Northern Ireland Basic Information

If you want to relive the Titanic experience, you can come pretty close at the Titanic Belfast. Here, you can tour 9 galleys and learn the history of the boat that ‘was fine when she left here’. Want to know more about this fascinating little country? Read on.

Visa Requirements

Northern Ireland is part of Great Britain, so the same visa rules apply. If you’re an Aussie, you can holiday in the country for up to 6 months without a visa. Unless you want to work, of course, then you’ll need to apply for a work visa before you travel. You can apply for these visas online and if you’re approved, you can work anywhere in Britain for up to 2 years. Be aware that this information is only a guideline. For up-to-the-minute visa details, get in touch with the UK High Commission in Canberra.


In Northern Ireland you’ll use the British Pound. You might notice a variety of notes issued by different banks, but most can be used in the rest of the UK too. The exchange rate between the Australian Dollar and the British Pound fluctuates constantly, so it’s a good idea to monitor the rate and swap your cash when the rate is at its best. For safe spending while overseas, consider taking a credit card or travel money card with you. A Cash Passport card allows you to transfer your money onto the card in the form of British Pounds and other popular currencies like Euros, so it’s a good option if you plan to travel between Ireland and Northern Ireland.


Northern Irish cuisine is influenced by both the UK and Ireland. Probably the best known traditional dish is the Ulster Fry – a full-on breakfast that’ll keep you going for most of the day. Your plate will be overflowing with bacon, eggs, sausages, tomatoes, mushrooms and potato faris (kind of like a hash brown). It’s served with toasted soda bread and a cuppa. If you’re not into greasy spoon breakfasts though, another local favourite is good ol’ porridge. Northern Ireland's probably the only place in the world where it’s served with a dash of Bushmills whiskey. Other all-day favourites include Ardglass potted herrings, boxty (potato cakes), pasties, vegetable roll (ironically made with peppery beef) and dulse – a salty seaweed snack. If you’ve got a sweet tooth, try yellowman – it’s a crunchy golden confectionary like honeycomb. You can find it at markets mainly. Of course, you’ll find all kinds of international cuisines in Northern Ireland, particularly in the cosmopolitan city of Belfast.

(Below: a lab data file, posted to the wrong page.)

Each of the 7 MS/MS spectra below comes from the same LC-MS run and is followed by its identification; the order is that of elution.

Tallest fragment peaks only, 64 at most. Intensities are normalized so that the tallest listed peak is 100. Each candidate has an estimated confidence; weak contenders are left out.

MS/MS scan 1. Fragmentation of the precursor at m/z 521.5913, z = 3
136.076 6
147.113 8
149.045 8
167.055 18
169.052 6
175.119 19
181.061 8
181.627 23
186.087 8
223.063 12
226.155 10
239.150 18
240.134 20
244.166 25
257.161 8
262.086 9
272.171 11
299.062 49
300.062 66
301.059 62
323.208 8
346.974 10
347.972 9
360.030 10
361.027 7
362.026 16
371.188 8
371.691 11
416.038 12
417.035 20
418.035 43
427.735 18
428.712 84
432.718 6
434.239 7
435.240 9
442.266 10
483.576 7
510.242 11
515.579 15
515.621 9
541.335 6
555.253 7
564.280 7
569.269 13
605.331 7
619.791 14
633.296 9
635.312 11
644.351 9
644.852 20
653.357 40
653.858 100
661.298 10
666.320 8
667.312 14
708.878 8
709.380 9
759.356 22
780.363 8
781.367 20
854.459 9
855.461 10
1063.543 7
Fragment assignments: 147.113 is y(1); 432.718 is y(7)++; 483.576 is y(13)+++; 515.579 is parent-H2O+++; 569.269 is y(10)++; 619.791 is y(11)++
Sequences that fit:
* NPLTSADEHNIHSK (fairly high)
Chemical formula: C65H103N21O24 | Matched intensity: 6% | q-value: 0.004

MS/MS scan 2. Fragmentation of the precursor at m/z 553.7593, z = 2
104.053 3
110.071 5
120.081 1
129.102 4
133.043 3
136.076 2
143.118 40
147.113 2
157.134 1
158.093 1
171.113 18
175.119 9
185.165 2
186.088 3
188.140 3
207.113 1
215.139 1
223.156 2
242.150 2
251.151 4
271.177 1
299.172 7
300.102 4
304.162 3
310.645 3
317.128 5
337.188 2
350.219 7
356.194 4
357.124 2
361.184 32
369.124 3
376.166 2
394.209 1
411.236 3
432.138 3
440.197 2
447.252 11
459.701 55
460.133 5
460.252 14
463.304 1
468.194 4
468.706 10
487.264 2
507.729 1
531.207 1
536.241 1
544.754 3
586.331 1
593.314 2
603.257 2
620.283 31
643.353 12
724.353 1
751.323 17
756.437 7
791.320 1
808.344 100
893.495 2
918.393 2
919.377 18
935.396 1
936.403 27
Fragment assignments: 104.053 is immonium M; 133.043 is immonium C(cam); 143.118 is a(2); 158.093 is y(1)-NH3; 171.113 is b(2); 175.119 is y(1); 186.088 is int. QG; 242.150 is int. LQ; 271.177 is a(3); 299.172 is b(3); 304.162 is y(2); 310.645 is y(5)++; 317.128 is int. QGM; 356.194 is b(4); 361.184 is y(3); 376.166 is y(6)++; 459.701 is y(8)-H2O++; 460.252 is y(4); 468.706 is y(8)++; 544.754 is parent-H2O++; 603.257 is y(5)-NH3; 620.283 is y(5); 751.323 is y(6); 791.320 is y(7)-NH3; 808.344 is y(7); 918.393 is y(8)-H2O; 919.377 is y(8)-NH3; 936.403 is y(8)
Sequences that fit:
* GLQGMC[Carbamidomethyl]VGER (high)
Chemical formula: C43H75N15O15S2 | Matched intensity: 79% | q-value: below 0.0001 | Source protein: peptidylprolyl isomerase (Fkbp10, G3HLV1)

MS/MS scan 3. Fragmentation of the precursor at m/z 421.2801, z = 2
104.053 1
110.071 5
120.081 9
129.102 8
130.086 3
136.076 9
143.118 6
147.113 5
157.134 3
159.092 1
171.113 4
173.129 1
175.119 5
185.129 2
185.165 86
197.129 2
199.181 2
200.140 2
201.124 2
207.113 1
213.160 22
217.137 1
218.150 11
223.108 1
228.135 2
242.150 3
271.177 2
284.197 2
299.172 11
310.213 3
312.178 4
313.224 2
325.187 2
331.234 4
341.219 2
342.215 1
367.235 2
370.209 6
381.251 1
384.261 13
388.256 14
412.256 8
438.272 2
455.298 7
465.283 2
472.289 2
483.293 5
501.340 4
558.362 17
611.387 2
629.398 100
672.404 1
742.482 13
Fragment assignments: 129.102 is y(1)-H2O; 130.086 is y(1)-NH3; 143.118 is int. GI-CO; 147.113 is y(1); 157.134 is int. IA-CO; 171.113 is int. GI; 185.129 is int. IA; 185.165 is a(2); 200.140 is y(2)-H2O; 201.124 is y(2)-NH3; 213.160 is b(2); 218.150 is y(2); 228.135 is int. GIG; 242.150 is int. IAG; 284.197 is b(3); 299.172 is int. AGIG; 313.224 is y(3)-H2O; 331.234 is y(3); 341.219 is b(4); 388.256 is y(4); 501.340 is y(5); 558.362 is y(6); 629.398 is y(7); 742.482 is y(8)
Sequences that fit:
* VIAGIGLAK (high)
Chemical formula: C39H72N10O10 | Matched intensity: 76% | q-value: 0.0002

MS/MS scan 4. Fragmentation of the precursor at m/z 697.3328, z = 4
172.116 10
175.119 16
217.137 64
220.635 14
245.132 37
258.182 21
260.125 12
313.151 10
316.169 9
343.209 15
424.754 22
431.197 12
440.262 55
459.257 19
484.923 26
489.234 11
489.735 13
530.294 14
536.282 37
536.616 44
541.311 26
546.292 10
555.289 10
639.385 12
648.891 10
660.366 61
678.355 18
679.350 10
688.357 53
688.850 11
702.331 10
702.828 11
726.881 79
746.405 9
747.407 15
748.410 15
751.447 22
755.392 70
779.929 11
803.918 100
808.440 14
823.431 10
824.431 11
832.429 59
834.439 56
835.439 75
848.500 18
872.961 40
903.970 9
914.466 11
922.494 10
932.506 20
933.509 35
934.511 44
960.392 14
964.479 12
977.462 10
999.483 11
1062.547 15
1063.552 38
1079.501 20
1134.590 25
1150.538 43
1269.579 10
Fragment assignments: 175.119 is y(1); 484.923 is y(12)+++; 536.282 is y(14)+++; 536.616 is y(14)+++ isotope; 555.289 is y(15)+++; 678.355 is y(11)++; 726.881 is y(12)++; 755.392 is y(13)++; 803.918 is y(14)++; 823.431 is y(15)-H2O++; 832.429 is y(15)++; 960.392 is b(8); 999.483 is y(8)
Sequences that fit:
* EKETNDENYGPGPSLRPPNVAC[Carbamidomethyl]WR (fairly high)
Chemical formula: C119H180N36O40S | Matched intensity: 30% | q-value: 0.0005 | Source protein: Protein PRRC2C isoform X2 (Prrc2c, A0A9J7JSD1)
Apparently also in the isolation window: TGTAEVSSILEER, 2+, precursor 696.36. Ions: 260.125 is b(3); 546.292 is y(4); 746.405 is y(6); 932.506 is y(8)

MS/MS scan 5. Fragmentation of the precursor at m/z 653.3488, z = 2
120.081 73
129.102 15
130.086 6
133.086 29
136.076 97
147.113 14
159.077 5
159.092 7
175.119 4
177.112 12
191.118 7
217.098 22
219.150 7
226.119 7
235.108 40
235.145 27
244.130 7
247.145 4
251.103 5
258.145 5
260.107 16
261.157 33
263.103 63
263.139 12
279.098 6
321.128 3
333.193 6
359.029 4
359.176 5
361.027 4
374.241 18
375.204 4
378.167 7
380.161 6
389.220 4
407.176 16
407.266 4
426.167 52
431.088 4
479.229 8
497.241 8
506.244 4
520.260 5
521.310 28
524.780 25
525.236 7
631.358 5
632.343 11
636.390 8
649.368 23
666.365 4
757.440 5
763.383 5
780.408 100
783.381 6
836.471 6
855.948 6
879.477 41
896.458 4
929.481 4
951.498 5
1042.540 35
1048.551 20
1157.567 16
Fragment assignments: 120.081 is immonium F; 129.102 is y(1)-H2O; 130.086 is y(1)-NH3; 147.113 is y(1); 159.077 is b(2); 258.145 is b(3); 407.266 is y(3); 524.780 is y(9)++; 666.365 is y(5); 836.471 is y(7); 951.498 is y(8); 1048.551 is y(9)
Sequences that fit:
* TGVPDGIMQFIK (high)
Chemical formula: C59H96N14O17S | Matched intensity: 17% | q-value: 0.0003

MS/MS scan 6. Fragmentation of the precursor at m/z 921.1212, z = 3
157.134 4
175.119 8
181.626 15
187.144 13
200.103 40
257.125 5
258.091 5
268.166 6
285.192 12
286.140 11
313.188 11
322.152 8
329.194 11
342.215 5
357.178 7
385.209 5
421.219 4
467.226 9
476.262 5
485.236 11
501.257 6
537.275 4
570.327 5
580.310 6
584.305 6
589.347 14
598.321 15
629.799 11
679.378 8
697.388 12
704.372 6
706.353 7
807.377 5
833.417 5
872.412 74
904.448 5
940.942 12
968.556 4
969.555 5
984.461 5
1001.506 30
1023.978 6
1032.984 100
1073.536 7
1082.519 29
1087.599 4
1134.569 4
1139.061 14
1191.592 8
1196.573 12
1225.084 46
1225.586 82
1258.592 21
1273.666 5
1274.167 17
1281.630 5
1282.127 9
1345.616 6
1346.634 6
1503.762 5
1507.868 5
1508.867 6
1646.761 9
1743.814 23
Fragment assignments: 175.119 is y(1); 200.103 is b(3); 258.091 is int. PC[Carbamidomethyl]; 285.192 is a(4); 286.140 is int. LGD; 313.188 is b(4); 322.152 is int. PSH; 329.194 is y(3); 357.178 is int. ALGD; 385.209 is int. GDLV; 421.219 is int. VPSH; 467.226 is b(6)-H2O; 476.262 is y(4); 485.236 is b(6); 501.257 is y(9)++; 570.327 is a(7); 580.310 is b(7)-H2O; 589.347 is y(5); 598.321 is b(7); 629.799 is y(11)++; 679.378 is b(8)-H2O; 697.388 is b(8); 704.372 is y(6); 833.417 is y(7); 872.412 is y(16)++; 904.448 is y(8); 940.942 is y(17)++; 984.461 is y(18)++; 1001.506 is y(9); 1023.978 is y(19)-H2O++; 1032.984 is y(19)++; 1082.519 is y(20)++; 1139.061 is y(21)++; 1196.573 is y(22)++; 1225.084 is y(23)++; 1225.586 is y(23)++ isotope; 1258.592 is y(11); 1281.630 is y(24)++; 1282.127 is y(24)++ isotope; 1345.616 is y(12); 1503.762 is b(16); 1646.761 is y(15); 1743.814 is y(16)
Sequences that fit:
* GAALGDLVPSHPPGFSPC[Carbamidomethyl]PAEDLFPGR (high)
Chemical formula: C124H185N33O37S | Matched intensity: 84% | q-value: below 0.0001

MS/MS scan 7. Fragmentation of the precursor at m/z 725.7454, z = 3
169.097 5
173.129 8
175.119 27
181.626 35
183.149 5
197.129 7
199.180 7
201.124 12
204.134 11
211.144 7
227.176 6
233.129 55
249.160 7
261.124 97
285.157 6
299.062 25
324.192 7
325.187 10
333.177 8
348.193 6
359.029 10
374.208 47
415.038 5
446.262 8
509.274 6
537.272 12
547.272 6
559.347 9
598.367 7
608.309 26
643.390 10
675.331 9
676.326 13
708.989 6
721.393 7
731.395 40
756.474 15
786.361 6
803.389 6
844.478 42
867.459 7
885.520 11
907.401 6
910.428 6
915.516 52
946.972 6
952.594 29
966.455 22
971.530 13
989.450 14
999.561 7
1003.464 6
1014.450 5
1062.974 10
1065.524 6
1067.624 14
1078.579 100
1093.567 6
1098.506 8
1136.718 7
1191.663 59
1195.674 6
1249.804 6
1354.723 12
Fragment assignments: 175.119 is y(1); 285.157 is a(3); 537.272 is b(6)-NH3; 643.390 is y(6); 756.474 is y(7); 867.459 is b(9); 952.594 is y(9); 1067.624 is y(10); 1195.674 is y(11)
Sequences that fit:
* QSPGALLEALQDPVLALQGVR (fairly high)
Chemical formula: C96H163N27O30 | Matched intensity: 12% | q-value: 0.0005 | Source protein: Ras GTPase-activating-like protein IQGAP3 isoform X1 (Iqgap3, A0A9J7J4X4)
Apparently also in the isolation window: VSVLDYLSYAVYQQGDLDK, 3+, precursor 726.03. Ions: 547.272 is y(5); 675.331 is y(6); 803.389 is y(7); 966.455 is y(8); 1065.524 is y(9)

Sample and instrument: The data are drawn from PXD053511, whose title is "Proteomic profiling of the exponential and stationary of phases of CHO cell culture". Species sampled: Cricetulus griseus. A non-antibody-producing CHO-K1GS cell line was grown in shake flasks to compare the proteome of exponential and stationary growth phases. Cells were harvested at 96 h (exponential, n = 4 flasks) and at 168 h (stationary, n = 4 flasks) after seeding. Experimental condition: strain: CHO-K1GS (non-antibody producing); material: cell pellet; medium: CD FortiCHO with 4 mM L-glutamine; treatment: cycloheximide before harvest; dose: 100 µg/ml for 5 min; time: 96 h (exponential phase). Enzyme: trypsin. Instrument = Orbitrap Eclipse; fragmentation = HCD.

These northern folk love their music, so you’re guaranteed to find some sweet groovin’ tunes no matter where you head. There are all genres of music here, so whether you’re into rock, dance, alternative, bluegrass or maybe even traditional Irish music, you’re guaranteed good craic, particularly in Belfast. Catch killer bands at pubs or at live music venues, classical music at Ulster Hall or kickin’ DJs at Shine. Lush in Portrush plays wicked DJ sets too. If you just fancy a cocktail or two, you can find a heap of trendy bars in Belfast such as Irene’s, Nan’s, The Apartment, the Pothouse, the Cloth Ear and many more. Of course, it’s mandatory to down at least one Guinness at traditional pub too, so head to the John Hewitt or a pub in a picturesque part of the countryside for ‘diddly diddly’ music and whiskey. Northern Ireland also has a pretty awesome reputation for its theatre, poetry and prose. After all, it has produced some seriously big names – C.S. Lewis, Seamus Heaney, Samuel Beckett and Liam Neeson. So, why not see a show while you’re here too?